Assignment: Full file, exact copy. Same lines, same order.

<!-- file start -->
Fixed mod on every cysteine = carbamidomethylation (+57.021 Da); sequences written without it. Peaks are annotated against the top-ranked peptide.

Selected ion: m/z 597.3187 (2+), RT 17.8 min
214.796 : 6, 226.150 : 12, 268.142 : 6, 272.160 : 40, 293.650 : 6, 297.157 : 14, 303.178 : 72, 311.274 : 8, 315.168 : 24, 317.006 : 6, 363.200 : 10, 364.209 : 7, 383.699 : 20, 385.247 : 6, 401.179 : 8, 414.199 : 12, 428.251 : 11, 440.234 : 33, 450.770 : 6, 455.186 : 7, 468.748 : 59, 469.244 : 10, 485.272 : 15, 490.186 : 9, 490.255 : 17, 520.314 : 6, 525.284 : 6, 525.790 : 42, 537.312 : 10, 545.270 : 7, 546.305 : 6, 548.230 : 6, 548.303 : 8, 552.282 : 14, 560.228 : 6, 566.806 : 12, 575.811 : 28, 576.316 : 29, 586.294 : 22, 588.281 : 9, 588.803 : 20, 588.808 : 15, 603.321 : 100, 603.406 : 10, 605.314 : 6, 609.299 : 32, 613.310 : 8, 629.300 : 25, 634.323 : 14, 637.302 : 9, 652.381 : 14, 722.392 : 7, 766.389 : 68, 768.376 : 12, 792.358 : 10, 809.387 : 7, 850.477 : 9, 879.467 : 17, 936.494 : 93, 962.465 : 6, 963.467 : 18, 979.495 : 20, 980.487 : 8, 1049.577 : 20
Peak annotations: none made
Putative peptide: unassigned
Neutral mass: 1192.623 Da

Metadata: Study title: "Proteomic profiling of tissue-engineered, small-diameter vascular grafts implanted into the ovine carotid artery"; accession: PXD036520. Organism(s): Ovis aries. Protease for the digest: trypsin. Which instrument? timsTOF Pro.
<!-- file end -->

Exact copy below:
Fixed mod on every cysteine = carbamidomethylation (+57.021 Da); sequences written without it. Peaks are annotated against the top-ranked peptide.

Selected ion: m/z 597.3187 (2+), RT 17.8 min
214.796 : 6, 226.150 : 12, 268.142 : 6, 272.160 : 40, 293.650 : 6, 297.157 : 14, 303.178 : 72, 311.274 : 8, 315.168 : 24, 317.006 : 6, 363.200 : 10, 364.209 : 7, 383.699 : 20, 385.247 : 6, 401.179 : 8, 414.199 : 12, 428.251 : 11, 440.234 : 33, 450.770 : 6, 455.186 : 7, 468.748 : 59, 469.244 : 10, 485.272 : 15, 490.186 : 9, 490.255 : 17, 520.314 : 6, 525.284 : 6, 525.790 : 42, 537.312 : 10, 545.270 : 7, 546.305 : 6, 548.230 : 6, 548.303 : 8, 552.282 : 14, 560.228 : 6, 566.806 : 12, 575.811 : 28, 576.316 : 29, 586.294 : 22, 588.281 : 9, 588.803 : 20, 588.808 : 15, 603.321 : 100, 603.406 : 10, 605.314 : 6, 609.299 : 32, 613.310 : 8, 629.300 : 25, 634.323 : 14, 637.302 : 9, 652.381 : 14, 722.392 : 7, 766.389 : 68, 768.376 : 12, 792.358 : 10, 809.387 : 7, 850.477 : 9, 879.467 : 17, 936.494 : 93, 962.465 : 6, 963.467 : 18, 979.495 : 20, 980.487 : 8, 1049.577 : 20
Peak annotations: none made
Putative peptide: unassigned
Neutral mass: 1192.623 Da

Metadata: Study title: "Proteomic profiling of tissue-engineered, small-diameter vascular grafts implanted into the ovine carotid artery"; accession: PXD036520. Organism(s): Ovis aries. Protease for the digest: trypsin. Which instrument? timsTOF Pro.